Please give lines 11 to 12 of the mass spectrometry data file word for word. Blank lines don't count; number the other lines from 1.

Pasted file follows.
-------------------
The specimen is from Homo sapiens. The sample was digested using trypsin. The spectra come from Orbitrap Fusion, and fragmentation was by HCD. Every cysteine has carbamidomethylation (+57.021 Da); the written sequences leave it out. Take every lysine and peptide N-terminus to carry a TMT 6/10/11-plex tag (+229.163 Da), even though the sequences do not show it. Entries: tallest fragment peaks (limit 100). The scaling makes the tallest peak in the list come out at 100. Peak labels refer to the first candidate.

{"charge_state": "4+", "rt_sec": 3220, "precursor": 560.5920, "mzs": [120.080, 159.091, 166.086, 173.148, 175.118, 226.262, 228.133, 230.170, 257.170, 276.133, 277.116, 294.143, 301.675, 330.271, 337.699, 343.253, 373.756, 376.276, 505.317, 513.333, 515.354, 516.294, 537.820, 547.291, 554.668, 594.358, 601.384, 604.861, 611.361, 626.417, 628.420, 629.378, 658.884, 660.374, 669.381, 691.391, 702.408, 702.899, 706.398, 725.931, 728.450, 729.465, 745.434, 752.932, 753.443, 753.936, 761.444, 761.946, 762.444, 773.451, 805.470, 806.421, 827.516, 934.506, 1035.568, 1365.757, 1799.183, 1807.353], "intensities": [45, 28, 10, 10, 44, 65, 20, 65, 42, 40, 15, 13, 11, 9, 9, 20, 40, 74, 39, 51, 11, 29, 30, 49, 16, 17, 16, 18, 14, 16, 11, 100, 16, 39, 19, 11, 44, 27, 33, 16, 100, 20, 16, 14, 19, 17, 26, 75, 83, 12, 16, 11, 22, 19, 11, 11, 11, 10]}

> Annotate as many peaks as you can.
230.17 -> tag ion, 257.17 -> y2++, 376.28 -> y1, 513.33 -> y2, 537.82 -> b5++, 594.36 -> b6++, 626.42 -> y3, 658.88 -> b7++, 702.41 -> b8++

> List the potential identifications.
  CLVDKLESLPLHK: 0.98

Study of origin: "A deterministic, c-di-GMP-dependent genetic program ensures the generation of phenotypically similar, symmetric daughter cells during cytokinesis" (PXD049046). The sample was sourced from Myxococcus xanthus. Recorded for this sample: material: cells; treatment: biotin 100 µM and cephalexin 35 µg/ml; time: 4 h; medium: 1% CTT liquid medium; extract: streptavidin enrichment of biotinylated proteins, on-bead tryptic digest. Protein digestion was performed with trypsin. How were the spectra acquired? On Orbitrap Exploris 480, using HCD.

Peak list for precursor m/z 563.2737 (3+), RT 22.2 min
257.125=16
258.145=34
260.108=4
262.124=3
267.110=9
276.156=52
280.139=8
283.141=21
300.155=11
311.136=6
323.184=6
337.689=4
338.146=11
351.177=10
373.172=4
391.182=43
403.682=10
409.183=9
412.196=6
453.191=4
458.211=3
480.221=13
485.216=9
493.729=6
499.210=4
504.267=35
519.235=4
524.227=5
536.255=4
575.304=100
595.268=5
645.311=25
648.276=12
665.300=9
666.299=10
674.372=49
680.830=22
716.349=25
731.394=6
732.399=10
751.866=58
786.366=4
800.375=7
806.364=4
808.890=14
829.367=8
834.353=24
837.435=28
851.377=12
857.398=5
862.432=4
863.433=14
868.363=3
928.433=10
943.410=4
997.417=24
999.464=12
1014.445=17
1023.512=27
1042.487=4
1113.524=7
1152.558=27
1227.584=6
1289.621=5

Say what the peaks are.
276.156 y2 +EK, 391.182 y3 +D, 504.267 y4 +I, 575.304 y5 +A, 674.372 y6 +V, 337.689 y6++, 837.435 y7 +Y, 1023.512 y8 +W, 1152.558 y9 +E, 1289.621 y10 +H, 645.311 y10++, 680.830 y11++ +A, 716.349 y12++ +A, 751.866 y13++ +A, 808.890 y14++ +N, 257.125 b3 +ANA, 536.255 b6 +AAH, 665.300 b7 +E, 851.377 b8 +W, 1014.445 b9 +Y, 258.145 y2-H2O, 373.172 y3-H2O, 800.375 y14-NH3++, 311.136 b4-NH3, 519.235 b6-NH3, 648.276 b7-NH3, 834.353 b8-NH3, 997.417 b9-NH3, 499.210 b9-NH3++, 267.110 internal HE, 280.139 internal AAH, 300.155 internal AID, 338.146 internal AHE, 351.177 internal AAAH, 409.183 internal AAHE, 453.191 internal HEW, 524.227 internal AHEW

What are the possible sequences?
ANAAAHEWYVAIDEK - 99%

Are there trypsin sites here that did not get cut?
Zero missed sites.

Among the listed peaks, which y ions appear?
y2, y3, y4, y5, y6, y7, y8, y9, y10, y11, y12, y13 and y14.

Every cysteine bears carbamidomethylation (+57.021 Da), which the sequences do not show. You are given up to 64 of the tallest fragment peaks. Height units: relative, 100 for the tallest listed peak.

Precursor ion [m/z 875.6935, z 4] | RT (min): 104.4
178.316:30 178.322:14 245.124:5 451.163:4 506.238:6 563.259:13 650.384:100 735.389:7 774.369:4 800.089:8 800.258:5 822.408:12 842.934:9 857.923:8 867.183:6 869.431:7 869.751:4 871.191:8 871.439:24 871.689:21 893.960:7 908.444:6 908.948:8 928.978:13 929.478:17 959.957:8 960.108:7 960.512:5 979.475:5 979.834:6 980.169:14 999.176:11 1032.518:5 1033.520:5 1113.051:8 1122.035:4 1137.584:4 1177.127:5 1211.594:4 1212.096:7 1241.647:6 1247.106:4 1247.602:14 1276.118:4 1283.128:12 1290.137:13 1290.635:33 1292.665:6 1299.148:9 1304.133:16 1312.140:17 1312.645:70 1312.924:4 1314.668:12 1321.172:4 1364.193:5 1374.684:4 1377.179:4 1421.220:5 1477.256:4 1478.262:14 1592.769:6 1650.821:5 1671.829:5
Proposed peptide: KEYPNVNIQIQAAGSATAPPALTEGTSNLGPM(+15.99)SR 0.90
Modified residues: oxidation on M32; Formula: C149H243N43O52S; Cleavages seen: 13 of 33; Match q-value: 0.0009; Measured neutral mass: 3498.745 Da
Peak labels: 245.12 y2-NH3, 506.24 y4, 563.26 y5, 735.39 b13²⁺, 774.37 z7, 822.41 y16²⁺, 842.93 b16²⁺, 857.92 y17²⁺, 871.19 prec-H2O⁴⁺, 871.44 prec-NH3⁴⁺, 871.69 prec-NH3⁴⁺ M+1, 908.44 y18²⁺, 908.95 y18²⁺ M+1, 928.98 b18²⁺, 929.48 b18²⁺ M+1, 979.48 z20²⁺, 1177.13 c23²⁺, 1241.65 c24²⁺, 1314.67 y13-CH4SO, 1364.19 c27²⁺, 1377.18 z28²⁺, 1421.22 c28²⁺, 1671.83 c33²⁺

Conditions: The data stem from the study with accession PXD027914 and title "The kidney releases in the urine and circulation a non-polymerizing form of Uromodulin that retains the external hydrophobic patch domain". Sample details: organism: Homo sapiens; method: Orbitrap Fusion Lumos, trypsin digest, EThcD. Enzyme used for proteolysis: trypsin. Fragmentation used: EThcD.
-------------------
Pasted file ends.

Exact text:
260.108=4
262.124=3